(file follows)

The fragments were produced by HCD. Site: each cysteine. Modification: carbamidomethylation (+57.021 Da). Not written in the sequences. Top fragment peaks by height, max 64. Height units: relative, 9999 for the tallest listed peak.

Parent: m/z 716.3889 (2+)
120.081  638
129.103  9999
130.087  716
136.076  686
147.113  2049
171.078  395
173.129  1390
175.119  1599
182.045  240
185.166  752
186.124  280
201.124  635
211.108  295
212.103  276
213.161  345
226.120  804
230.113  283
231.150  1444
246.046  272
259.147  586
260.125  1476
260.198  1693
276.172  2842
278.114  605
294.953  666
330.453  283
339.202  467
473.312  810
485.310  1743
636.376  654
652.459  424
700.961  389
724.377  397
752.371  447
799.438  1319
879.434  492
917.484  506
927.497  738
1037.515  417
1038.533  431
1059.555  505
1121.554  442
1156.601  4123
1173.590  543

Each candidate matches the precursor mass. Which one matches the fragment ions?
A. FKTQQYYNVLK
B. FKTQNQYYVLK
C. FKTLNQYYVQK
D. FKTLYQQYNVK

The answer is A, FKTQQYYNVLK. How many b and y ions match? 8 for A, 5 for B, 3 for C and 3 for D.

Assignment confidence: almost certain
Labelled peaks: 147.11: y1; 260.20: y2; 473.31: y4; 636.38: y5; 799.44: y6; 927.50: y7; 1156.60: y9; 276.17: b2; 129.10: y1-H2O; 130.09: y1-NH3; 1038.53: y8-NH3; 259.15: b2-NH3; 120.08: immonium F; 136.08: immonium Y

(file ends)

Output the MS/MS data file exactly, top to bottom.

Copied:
The fragments were produced by HCD. Site: each cysteine. Modification: carbamidomethylation (+57.021 Da). Not written in the sequences. Top fragment peaks by height, max 64. Height units: relative, 9999 for the tallest listed peak.

Parent: m/z 716.3889 (2+)
120.081  638
129.103  9999
130.087  716
136.076  686
147.113  2049
171.078  395
173.129  1390
175.119  1599
182.045  240
185.166  752
186.124  280
201.124  635
211.108  295
212.103  276
213.161  345
226.120  804
230.113  283
231.150  1444
246.046  272
259.147  586
260.125  1476
260.198  1693
276.172  2842
278.114  605
294.953  666
330.453  283
339.202  467
473.312  810
485.310  1743
636.376  654
652.459  424
700.961  389
724.377  397
752.371  447
799.438  1319
879.434  492
917.484  506
927.497  738
1037.515  417
1038.533  431
1059.555  505
1121.554  442
1156.601  4123
1173.590  543

Each candidate matches the precursor mass. Which one matches the fragment ions?
A. FKTQQYYNVLK
B. FKTQNQYYVLK
C. FKTLNQYYVQK
D. FKTLYQQYNVK

The answer is A, FKTQQYYNVLK. How many b and y ions match? 8 for A, 5 for B, 3 for C and 3 for D.

Assignment confidence: almost certain
Labelled peaks: 147.11: y1; 260.20: y2; 473.31: y4; 636.38: y5; 799.44: y6; 927.50: y7; 1156.60: y9; 276.17: b2; 129.10: y1-H2O; 130.09: y1-NH3; 1038.53: y8-NH3; 259.15: b2-NH3; 120.08: immonium F; 136.08: immonium Y